September 18th, 2012|
Sept. 18, 2012
A recently released American Bar Association (ABA) study showed that real estate transactions made up the bulk of claims filed in Legal Malpractice Law.
According to Bloomberg BNA, the data, collected from 2008 to 2011, was presented this month at the ABA’s Fall 2012 National Legal Malpractice Conference.
The study examined 53,000 claims submitted from 20 different malpractice liability insurers and found real estate claims represented 20 percent of the total. Plaintiff’s personal injury ranked second with more than 15 percent of the total, while family law was responsible for approximately 12 percent of claims filed.
Estate and trust claims, along with bankruptcy and collections, each represented roughly 10 percent of the remaining complaints. These two types of claims, despite representing the lowest percentages, saw a tremendous spike since 2008. Many experts say that the shift can be blamed on the downturn of the housing market around 2007.
Researchers behind the study hope the data can be put to work in future claims prevention programs.
The Birmingham Personal Injury Lawyers with Norris Injury Lawyers believe representing a client’s needs should always be a top priority when working a case, and they are here to help you if a law firm’s errors caused you to suffer.
June 24th, 2011|
June 24, 2011
A Georgia woman who stood trial in 2006 for capital murder of her ex-husband’s wife in Cherokee County, Alabama, has sued her attorney and his firm for legal malpractice after being sentenced to life imprisonment without the possibility of parole.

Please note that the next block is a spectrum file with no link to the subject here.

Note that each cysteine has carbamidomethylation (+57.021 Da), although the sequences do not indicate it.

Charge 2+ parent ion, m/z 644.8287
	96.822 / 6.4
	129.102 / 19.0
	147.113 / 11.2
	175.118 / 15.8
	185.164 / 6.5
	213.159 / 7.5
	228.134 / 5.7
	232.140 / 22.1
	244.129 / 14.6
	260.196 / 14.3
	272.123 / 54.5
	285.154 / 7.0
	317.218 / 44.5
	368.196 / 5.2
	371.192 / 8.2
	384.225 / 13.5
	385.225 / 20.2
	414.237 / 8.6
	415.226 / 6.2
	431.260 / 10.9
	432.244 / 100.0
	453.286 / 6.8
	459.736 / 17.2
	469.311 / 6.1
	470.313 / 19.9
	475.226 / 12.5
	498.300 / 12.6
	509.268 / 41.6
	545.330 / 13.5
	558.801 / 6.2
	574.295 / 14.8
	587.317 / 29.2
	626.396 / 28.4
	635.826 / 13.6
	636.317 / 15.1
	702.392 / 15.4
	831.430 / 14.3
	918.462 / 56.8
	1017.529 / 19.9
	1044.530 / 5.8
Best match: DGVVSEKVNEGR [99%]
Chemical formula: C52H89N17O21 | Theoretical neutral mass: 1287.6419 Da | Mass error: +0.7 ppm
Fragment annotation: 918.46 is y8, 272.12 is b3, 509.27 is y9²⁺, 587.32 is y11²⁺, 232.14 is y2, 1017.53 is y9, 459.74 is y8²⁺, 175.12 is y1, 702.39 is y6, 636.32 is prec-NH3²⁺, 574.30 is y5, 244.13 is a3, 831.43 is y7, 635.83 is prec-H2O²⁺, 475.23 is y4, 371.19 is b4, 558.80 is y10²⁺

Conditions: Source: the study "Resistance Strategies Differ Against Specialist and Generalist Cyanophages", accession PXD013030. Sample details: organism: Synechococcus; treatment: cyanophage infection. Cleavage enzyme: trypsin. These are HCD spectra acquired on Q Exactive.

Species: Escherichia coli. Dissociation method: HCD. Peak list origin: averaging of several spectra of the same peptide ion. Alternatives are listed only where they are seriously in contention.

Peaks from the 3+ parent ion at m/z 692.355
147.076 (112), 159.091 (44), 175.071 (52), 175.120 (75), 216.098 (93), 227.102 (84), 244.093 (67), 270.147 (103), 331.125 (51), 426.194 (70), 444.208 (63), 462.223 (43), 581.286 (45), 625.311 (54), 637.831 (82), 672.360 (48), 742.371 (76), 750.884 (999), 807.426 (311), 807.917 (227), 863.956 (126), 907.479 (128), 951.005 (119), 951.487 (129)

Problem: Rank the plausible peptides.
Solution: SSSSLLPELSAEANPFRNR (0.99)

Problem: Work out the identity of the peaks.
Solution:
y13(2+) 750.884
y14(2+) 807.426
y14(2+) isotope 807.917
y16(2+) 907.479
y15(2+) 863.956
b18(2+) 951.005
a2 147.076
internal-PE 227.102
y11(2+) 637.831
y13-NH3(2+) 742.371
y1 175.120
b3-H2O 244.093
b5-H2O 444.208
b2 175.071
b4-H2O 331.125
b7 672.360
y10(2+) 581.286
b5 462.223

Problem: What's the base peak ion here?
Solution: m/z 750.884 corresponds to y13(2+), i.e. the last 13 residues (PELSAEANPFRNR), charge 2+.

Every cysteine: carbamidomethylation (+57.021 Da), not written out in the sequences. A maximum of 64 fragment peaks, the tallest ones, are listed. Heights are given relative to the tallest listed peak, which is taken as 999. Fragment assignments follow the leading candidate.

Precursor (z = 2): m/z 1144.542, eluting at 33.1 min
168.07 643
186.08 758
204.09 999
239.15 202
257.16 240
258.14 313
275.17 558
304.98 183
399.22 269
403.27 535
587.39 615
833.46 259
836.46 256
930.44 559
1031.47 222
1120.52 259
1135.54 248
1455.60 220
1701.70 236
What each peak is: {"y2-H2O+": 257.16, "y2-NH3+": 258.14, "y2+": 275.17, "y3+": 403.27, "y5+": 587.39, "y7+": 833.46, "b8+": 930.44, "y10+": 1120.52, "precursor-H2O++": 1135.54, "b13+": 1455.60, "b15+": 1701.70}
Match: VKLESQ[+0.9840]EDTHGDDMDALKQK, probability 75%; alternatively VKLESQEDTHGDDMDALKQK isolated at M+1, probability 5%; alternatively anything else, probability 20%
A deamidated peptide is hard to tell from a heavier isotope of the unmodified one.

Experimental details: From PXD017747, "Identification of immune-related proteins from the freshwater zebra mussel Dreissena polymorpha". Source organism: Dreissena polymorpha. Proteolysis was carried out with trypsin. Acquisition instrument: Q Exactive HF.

The woman, Barbara Roberts, says her lawyer misrepresented himself by failing to disclose that he was not certified to practice law in Alabama and subsequently taking her money for personal use—misappropriating approximately $100,000 of her funds.
The legal proceedings for this case began in February 2009 when the woman filed a legal-malpractice action in the Cherokee Circuit Court taking her former attorney to task for his refusal to refund her $50,000 retainer.
The woman’s former lawyer soon filed a counterclaim seeking $457,500 in eight open-account claims. In May 2010, Roberts responded to her former attorney’s counterclaim by adding a fraud claim and malicious-prosecution claim to her complaint.
Earlier this month the Supreme Court of Alabama made a ruling affirming in part and reversing in part a circuit court’s previous ruling on the case and remanded the case to the circuit court for further proceedings.
Do you think people are less likely to file legal malpractice suits because they’re concerned about two lawyers going head to head?
If you or someone you know has been involved in a legal malpractice incident in Alabama, the Alabama legal malpractice lawyers at Norris Injury Lawyers can help.